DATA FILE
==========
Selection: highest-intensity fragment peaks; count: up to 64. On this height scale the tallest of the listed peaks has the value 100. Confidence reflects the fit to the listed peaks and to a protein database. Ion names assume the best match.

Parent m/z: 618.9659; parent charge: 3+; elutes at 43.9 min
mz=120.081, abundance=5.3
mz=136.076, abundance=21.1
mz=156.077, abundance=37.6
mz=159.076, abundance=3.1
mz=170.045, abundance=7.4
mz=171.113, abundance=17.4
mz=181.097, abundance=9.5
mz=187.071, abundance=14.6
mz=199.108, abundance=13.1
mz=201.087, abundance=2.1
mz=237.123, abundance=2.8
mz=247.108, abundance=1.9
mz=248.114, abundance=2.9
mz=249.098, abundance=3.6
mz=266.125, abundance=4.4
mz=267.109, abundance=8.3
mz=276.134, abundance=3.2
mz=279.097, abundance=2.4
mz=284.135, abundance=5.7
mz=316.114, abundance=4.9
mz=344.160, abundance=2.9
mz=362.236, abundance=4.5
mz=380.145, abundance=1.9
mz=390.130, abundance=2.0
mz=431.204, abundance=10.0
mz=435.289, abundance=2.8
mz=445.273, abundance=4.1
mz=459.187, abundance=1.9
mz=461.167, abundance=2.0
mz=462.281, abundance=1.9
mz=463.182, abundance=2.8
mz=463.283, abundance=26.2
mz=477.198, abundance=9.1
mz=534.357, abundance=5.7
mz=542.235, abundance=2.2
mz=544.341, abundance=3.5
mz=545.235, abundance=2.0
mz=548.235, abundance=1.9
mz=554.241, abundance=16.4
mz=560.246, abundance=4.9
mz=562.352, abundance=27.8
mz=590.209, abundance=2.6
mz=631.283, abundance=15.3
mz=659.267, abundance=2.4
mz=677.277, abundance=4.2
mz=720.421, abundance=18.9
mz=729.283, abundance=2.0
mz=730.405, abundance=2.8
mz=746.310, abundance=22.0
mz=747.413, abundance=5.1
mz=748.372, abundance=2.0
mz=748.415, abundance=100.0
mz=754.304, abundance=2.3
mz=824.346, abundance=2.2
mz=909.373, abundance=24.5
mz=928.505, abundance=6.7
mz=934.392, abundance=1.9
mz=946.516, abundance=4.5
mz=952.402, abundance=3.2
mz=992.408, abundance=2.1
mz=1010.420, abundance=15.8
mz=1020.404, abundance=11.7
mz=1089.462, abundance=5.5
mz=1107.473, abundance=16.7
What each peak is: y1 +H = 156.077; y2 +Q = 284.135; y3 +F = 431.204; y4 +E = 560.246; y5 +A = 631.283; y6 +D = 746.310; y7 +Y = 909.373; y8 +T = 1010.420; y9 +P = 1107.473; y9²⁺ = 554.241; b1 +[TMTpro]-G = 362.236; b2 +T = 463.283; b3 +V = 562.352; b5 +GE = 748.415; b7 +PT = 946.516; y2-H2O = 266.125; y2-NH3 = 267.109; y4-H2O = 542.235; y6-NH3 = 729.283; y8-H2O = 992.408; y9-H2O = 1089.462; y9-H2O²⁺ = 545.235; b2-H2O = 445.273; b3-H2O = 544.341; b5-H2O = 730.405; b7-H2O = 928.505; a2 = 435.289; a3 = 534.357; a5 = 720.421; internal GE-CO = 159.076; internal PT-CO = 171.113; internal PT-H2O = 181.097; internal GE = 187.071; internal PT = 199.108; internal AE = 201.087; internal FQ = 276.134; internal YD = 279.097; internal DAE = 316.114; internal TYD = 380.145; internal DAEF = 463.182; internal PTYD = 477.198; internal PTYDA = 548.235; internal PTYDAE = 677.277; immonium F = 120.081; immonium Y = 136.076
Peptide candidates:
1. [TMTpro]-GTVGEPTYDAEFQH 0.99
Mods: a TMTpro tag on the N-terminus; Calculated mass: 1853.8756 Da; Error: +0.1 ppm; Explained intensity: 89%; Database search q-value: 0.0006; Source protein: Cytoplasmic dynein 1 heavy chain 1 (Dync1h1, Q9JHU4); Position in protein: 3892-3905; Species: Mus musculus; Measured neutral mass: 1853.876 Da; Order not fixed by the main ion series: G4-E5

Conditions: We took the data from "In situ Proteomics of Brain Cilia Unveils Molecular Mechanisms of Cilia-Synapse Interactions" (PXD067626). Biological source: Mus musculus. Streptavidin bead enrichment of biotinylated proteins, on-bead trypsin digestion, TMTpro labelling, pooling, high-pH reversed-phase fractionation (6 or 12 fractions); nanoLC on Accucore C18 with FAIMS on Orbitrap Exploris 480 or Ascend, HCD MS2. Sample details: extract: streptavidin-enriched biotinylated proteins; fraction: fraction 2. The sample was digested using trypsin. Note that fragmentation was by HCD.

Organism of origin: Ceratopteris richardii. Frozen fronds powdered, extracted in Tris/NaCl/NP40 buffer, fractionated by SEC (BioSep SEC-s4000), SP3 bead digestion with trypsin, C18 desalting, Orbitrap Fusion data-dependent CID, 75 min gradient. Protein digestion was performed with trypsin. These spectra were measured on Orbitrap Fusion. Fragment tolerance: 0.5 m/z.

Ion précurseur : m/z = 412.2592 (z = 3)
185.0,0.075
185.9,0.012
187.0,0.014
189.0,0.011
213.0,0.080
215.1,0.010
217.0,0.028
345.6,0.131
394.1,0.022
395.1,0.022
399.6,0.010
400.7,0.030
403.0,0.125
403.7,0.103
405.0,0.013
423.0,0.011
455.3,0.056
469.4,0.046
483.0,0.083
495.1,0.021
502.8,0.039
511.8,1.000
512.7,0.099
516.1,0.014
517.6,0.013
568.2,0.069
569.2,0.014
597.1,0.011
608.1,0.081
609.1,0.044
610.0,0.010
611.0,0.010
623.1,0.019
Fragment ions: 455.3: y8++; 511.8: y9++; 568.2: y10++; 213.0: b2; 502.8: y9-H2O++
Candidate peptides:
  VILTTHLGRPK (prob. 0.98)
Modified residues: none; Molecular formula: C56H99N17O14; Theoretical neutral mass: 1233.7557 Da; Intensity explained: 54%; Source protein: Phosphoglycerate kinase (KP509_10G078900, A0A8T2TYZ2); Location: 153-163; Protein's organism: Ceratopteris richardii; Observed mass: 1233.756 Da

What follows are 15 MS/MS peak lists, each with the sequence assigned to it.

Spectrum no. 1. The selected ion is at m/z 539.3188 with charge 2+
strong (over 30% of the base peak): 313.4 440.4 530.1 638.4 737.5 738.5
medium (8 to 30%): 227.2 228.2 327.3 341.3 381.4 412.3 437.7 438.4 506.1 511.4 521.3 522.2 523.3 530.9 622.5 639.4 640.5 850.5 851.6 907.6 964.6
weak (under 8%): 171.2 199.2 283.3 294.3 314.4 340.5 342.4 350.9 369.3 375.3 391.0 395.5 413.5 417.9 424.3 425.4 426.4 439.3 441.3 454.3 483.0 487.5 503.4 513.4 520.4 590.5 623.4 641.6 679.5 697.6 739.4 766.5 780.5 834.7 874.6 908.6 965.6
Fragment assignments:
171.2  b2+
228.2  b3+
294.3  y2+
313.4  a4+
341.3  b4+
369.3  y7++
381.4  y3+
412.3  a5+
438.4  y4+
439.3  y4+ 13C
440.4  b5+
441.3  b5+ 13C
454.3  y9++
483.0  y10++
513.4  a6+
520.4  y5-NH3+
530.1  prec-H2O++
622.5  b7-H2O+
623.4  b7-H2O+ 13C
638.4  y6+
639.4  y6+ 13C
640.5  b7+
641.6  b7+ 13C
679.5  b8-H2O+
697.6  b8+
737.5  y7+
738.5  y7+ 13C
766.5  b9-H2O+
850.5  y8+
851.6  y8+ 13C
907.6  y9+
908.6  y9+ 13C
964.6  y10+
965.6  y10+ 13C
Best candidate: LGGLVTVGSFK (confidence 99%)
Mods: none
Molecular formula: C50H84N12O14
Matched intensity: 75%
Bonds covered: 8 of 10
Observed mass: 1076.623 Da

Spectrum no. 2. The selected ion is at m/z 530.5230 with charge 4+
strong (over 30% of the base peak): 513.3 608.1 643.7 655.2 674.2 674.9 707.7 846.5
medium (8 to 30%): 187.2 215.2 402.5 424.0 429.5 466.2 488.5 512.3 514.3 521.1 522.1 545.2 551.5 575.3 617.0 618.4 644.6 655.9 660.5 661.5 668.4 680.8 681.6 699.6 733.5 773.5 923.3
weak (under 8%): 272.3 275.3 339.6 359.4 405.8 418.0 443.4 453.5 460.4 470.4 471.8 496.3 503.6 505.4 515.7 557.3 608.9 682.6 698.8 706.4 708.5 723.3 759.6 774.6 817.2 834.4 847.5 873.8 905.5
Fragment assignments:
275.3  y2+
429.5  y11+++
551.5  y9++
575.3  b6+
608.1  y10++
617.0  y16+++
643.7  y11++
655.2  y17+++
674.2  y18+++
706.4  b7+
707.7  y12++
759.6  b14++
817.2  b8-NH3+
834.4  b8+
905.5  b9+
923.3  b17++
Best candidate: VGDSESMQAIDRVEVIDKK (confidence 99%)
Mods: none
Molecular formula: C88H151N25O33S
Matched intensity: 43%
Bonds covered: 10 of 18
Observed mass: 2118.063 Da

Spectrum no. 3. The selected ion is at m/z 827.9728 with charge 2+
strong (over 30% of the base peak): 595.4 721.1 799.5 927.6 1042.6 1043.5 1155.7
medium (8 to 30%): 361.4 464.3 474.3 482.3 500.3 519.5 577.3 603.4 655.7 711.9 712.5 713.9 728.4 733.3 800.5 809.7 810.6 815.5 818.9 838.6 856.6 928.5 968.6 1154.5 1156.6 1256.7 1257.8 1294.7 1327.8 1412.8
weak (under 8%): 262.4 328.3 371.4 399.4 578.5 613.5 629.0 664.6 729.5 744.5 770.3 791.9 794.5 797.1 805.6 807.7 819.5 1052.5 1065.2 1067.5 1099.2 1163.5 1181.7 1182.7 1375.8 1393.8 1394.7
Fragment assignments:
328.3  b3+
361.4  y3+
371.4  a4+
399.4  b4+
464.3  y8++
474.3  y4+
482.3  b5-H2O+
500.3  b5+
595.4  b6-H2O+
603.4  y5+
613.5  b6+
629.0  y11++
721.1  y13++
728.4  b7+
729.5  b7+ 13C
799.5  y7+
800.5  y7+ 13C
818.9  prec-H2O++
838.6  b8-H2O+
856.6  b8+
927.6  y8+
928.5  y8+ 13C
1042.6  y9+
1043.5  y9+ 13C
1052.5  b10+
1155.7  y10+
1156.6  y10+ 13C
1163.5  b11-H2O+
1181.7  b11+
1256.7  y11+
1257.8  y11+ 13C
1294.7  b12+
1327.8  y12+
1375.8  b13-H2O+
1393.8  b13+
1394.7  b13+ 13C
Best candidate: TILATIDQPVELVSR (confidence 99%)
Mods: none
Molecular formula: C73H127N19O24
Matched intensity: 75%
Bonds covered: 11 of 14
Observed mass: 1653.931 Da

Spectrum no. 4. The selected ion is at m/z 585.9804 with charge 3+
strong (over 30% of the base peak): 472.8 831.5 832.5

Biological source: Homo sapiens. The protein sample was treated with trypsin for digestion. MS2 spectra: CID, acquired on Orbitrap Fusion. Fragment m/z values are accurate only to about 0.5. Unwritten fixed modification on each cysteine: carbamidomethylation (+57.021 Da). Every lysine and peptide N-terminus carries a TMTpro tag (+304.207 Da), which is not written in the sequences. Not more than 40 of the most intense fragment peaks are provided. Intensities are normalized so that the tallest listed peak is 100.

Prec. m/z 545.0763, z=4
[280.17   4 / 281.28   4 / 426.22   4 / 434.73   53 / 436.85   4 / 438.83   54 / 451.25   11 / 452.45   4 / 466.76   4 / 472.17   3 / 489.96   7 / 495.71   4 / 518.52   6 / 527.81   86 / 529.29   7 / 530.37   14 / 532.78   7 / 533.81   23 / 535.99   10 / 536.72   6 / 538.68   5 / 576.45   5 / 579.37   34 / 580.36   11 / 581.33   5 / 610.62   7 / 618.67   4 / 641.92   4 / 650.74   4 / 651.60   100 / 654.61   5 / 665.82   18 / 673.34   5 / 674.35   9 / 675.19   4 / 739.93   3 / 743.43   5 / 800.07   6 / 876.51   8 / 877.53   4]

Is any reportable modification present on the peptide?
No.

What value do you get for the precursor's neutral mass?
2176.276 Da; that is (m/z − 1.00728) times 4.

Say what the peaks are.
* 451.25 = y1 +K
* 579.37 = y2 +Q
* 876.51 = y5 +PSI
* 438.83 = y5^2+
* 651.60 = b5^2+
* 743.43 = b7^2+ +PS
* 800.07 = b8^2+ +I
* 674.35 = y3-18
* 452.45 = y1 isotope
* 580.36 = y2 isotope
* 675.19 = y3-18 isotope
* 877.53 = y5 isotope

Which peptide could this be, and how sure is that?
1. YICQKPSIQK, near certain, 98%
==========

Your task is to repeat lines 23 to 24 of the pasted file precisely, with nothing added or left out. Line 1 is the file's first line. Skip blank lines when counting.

mz=344.160, abundance=2.9
mz=362.236, abundance=4.5